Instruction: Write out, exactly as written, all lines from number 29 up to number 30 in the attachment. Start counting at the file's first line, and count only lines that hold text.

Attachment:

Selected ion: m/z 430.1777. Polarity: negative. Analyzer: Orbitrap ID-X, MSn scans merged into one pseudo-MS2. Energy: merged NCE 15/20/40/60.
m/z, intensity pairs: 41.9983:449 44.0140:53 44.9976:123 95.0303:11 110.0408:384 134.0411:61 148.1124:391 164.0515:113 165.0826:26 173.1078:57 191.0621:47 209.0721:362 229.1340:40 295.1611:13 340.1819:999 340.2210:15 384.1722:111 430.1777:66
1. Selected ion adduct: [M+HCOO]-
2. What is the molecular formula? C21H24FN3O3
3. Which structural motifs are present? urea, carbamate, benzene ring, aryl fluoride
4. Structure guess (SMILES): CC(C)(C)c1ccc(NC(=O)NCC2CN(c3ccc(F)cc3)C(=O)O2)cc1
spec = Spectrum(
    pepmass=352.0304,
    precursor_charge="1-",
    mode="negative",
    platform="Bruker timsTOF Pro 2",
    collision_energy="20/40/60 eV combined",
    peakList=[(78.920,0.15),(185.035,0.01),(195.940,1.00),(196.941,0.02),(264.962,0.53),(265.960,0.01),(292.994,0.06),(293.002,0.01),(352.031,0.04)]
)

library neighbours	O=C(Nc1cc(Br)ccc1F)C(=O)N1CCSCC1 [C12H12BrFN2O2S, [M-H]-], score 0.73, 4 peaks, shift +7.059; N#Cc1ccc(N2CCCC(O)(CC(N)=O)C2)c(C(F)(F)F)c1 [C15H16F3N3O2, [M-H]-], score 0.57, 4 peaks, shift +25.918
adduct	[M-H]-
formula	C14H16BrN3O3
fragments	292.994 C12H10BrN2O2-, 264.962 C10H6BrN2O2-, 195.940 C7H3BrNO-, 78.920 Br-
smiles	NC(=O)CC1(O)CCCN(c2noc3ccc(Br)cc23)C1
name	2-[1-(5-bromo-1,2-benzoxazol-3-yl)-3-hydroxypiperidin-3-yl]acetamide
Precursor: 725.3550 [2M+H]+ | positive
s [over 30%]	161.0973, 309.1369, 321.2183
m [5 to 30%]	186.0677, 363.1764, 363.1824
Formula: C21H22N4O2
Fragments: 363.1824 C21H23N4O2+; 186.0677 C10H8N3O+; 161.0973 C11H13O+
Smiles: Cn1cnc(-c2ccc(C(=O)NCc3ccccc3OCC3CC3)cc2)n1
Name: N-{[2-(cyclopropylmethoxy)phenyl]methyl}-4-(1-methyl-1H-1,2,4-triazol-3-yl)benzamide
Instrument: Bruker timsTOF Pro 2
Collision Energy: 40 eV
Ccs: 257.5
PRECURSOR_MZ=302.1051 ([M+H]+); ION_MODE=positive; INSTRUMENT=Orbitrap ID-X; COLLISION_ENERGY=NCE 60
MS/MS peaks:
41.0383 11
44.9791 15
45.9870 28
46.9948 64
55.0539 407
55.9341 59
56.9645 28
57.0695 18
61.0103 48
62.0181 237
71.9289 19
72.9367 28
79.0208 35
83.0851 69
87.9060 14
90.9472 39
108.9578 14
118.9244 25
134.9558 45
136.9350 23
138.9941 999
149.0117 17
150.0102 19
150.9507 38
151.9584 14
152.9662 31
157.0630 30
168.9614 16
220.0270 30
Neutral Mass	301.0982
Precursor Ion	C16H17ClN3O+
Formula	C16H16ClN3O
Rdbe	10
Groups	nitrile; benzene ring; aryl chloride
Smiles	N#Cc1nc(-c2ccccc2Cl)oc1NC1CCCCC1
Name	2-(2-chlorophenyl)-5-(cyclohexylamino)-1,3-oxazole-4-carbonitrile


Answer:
Collision Energy: 40 eV
Ccs: 257.5